14. ^ Whiteman, Daniel. "Other Games and Anime". GameSpy. Archived from the original on May 26, 2009. Retrieved June 4, 2009.
  15. ^ "Game Rankings: Chrono Cross". GameRankings. Archived from the original on March 6, 2009. Retrieved July 27, 2007.
  16. ^ "Weekly Famitsu: Interview with Chrono Cross Developers". Chrono Compendium. 1999. Archived from the original on July 21, 2006. Retrieved July 1, 2006.
  17. ^ "Industrial Property Digital Library". Japan Patent Office. July 26, 2002. Archived from the original on May 7, 2007. Retrieved May 20, 2007.
    To find the Chrono Brake patent, search "Japanese Trademark Database" for "chronobrake". Click Index to find the result, and click the link.
  18. ^ "Chrono Break Latest Status Info". Trademark Applications and Registration Retrieval. United States Patent and Trademark Office. November 13, 2003. Archived from the original on November 23, 2005. Retrieved June 1, 2006.
  19. ^ Ahmed, Shahed (July 3, 2001). "New Chrono game in planning stages". GameSpot. CNET Networks. Archived from the original on January 22, 2012. Retrieved July 1, 2006.
  20. ^ Staff (January 13, 2004). "Chrono Break Dies". RPGamer. Crave Online. Archived from the original on July 25, 2008. Retrieved June 1, 2009.
  21. ^ Production I.G staff. 時空冒険ぬうまもんじゃ~ (in Japanese). Production I.G. Archived from the original on September 27, 2007. Retrieved May 20, 2007.
  22. ^ "Dimensional Adventure Numa Monjar". Production I.G. Archived from the original on September 19, 2007. Retrieved May 20, 2007.
  23. ^ Dimensional Adventure Numa Monjar. Production I.G. July 31, 1996.
  24. ^ Caramel Mama (1998). 時空冒険ヌウマモンジャー. Shueisha. ISBN 4-08-859022-8.
  25. ^ Kohler, Chris (2004). Power-Up: How Japanese Video Games Gave the World an Extra Life. DK Publishing. ISBN 0-7440-0424-1.
  26. ^ Averill, Alan (1995). Nintendo Power July, 1995. Nintendo. p. 52.
  27. ^ Driker, Brandon (May 30, 2006). "Play! A Video Game Symphony". N-Sider. Archived from the original on January 25, 2013. Retrieved May 30, 2006.
  28. ^ "Chrono Trigger Reviews". Metacritic. Archived from the original on September 26, 2013. Retrieved October 24, 2013.
  29. ^ "Chrono Trigger Reviews". Metacritic. Archived from the original on June 26, 2012. Retrieved October 24, 2013.
  30. ^ "Chrono Cross Reviews". Metacritic. Archived from the original on November 25, 2010. Retrieved October 24, 2013.
  31. ^ a b Staff (August 4, 2003). "Square Enix IR Roadshow Document" (PDF). Square Enix. Archived (PDF) from the original on July 23, 2006. Retrieved November 24, 2021.
  32. ^ Averill, Alan (1995). Nintendo Power June, 1995. Nintendo. p. 36.
  33. ^ "販売本数ランキング". ゲームランキング. Archived from the original on October 4, 2018. Retrieved December 12, 2018.
  34. ^ Game Rankings staff (ed.). "Chrono Trigger Reviews". GameRankings. Archived from the original on December 2, 2017. Retrieved May 7, 2006.
  35. ^ a b "IGN: Final Fantasy Chronicles Review". IGN. July 4, 2001. Archived from the original on August 3, 2011. Retrieved May 7, 2006.
  36. ^ Wollenschlaeger, Alex (August 15, 2001). "Final Fantasy Chronicles Tops Sales Charts Six Weeks in a Row". RPGamer. Crave Online. Archived from the original on March 7, 2005. Retrieved June 1, 2009.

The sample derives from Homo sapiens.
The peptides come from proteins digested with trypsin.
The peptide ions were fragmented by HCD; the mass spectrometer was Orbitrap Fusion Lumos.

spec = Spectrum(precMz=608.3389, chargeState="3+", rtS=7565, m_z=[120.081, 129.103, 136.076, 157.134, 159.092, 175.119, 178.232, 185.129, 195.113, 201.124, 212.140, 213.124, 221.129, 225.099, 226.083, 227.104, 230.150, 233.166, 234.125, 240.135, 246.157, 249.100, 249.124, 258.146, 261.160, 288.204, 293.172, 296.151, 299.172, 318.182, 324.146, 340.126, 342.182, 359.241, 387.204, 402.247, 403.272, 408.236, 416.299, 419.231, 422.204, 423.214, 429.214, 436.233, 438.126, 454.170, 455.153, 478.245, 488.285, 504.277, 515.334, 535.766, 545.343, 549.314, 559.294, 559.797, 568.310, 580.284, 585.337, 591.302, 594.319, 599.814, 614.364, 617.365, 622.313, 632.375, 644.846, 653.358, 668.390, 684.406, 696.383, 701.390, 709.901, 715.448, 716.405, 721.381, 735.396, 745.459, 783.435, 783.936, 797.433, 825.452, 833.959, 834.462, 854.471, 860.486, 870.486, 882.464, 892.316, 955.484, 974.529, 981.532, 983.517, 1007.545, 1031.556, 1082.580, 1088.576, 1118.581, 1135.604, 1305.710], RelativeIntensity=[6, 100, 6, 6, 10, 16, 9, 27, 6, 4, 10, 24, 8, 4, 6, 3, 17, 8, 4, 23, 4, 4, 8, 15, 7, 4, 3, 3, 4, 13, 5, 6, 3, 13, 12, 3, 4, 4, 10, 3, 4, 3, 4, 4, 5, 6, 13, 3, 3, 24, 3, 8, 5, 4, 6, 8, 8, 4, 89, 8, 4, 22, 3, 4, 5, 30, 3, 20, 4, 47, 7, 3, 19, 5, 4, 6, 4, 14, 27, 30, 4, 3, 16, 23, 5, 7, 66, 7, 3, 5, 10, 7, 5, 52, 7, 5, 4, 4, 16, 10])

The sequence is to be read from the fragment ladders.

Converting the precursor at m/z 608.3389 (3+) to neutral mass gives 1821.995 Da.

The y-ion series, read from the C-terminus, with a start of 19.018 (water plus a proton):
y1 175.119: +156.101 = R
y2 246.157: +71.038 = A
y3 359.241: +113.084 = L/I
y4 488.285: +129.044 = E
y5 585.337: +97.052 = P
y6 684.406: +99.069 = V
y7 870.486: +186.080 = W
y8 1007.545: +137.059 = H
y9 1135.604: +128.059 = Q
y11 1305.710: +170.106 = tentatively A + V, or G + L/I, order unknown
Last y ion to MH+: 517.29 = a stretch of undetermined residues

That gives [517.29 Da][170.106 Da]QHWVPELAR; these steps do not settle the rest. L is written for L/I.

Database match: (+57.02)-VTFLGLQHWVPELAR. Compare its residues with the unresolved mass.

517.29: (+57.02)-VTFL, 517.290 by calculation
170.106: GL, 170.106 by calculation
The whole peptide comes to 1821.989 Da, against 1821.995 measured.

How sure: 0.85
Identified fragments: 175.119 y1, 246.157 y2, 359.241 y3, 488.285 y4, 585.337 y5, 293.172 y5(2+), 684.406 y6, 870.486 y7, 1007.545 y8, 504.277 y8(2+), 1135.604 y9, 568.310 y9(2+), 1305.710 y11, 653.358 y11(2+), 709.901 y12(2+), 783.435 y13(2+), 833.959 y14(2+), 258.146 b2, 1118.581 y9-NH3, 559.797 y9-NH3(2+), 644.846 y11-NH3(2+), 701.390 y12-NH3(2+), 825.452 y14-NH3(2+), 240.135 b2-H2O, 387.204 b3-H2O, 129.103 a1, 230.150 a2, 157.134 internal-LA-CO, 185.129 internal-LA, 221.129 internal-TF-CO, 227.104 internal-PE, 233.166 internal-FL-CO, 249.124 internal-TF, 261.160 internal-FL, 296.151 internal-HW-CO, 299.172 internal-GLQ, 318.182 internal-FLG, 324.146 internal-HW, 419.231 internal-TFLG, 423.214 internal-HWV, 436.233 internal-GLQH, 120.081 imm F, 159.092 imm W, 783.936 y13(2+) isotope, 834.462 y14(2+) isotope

37. ^ "Results Briefing Session for the Nine-Months Period of the Fiscal Year ending March 31, 2009" (PDF). Square Enix. February 16, 2009. p. 22. Archived from the original (PDF) on March 4, 2009. Retrieved March 1, 2009.
  38. ^ "Chrono Cross Joins Greatest Hits Line". IGN. August 21, 2001. Archived from the original on June 4, 2007. Retrieved June 3, 2009.
  39. ^ Winkler, Chris (April 28, 2006). "Square Enix Adds 16 to Ultimate Hits Series". RPGFan. Archived from the original on October 17, 2015. Retrieved July 1, 2006.
  40. ^ "PC版「クロノ・トリガー」の配信がSteamで突如スタート。日本語対応,早期購入で3大特典も".
  42. ^ "The Top 100 Games Ever". IGN. 2006. Archived from the original on May 11, 2015. Retrieved August 8, 2007.
  43. ^ "The Top 100 Games Ever". IGN. 2007. Archived from the original on December 3, 2007. Retrieved February 2, 2008.
  44. ^ a b "IGN Top 100 Games 2008 – 2 Chrono Trigger". IGN. 2008. Archived from the original on February 17, 2009. Retrieved March 13, 2009.
  45. ^ "The Greatest Games of All Time". GameSpot. April 17, 2006. Archived from the original on January 27, 2011. Retrieved May 6, 2006.
  46. ^ Campbell, Colin (March 3, 2006). "Japan Votes on All Time Top 100". Next Generation. Archived from the original on July 23, 2008. Retrieved May 7, 2006.
  47. ^ "Nintendo Power's 100 Best Nintendo Games of All Time". Nintendo Power (100): 91. September 1997.
  48. ^ "Best of the Best". Nintendo Power. Future US. 231: 73. August 2008.
  49. ^ Vestal, Andrew (January 6, 2000). "GameSpot: Chrono Cross Review". GameSpot. Archived from the original on November 24, 2011. Retrieved July 24, 2006.
  50. ^ a b David Zdyrko (August 15, 2000). "IGN: Chrono Cross Review". IGN. Archived from the original on August 10, 2006. Retrieved July 24, 2006.
  51. ^ "Electronic Gaming Monthly's Buyer's Guide". Electronic Gaming Monthly. 1996.
  52. ^ Mitsuda, Yasunori (January 28, 2008). "Radical Dreamer: Yasunori Mitsuda Interview from". Archived from the original on December 5, 2012. Retrieved February 8, 2008.
  53. ^ Sullivan, Meghan (December 18, 2008). "IGN: Top Ten JRPG Composers". IGN. Archived from the original on February 9, 2009. Retrieved May 13, 2009.

External links[edit]